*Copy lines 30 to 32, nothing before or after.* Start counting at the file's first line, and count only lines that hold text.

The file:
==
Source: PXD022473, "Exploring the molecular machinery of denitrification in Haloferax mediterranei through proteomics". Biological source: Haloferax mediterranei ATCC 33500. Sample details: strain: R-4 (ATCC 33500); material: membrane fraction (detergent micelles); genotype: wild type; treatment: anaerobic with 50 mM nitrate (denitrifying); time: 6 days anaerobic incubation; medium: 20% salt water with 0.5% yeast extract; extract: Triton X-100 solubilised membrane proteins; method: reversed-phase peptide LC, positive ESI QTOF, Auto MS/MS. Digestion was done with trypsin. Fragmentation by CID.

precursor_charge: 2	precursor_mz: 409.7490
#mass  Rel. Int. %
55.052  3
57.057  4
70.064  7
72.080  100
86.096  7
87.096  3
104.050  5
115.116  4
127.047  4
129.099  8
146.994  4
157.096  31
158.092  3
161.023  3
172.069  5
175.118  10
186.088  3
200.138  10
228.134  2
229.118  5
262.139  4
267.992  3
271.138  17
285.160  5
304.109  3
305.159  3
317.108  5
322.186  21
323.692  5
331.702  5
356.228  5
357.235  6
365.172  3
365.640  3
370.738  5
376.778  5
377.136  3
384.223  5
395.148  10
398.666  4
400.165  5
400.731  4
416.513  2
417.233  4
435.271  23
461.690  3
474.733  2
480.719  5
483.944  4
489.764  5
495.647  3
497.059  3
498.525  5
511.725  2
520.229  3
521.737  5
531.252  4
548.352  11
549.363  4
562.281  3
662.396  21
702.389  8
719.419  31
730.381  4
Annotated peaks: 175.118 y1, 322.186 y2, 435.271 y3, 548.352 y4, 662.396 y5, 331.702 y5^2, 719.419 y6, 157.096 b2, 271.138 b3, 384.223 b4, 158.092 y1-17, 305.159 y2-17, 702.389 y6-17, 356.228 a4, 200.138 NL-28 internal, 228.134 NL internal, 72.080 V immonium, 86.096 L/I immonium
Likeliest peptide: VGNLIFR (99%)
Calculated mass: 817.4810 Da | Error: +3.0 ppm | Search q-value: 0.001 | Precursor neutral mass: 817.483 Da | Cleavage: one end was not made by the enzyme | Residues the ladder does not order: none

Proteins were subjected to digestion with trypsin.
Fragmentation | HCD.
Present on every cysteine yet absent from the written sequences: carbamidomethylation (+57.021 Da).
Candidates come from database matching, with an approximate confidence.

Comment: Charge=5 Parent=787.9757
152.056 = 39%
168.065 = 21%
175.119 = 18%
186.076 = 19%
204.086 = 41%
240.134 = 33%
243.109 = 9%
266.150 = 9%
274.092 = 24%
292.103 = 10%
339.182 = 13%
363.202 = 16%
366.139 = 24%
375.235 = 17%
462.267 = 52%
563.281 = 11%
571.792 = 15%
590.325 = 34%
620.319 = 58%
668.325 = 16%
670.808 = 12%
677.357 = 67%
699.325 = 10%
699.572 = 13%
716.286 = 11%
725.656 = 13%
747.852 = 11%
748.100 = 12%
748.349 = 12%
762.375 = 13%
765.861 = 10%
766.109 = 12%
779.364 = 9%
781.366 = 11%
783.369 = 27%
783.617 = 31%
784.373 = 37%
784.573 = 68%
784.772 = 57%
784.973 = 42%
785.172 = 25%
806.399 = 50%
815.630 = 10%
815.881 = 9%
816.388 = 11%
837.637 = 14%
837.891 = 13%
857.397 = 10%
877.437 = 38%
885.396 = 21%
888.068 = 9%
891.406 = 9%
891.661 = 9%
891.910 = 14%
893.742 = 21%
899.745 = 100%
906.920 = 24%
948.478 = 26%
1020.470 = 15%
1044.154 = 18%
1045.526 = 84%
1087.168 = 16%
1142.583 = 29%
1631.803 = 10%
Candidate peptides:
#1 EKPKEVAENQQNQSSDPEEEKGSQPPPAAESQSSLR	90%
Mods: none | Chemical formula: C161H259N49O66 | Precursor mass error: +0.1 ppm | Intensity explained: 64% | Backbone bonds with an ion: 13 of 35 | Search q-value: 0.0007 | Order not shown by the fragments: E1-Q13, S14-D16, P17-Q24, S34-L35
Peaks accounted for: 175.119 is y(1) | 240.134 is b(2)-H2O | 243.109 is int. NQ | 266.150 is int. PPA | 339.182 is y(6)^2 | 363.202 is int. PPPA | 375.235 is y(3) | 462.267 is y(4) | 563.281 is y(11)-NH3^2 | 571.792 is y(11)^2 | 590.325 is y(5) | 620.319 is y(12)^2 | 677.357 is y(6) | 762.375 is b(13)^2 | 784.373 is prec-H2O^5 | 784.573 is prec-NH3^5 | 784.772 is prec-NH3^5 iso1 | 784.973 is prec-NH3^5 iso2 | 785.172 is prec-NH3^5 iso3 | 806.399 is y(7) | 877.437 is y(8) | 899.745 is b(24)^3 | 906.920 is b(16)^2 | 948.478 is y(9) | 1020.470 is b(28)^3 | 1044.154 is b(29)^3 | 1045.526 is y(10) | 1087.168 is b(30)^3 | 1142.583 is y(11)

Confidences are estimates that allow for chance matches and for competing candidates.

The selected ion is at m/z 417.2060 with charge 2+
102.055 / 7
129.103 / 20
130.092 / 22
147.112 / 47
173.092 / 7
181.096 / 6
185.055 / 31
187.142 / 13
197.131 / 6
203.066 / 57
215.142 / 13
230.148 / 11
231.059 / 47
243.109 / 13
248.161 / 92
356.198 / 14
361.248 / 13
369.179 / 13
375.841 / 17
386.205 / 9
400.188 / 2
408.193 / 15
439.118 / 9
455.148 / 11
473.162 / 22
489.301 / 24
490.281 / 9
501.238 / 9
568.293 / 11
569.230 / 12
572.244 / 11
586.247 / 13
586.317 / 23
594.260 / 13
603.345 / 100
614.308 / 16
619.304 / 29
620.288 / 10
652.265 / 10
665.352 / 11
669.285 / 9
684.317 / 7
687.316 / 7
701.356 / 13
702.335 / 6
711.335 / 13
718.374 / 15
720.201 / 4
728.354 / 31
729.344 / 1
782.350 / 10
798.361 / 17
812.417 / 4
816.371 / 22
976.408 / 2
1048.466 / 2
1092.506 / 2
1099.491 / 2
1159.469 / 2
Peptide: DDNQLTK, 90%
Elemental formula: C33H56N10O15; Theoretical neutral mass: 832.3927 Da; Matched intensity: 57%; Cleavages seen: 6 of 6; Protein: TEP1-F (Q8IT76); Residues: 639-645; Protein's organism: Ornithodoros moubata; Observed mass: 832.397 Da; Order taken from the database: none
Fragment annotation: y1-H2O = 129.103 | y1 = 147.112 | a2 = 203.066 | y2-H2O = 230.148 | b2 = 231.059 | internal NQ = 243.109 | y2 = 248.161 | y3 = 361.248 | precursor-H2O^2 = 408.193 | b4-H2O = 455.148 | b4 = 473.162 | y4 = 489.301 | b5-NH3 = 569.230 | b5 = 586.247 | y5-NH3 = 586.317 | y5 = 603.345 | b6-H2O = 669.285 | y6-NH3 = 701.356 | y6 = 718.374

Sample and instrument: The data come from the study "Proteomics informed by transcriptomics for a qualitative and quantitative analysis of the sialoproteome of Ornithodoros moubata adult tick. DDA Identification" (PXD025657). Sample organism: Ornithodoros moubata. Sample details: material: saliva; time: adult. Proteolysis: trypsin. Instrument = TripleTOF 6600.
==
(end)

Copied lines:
317.108  5
322.186  21
323.692  5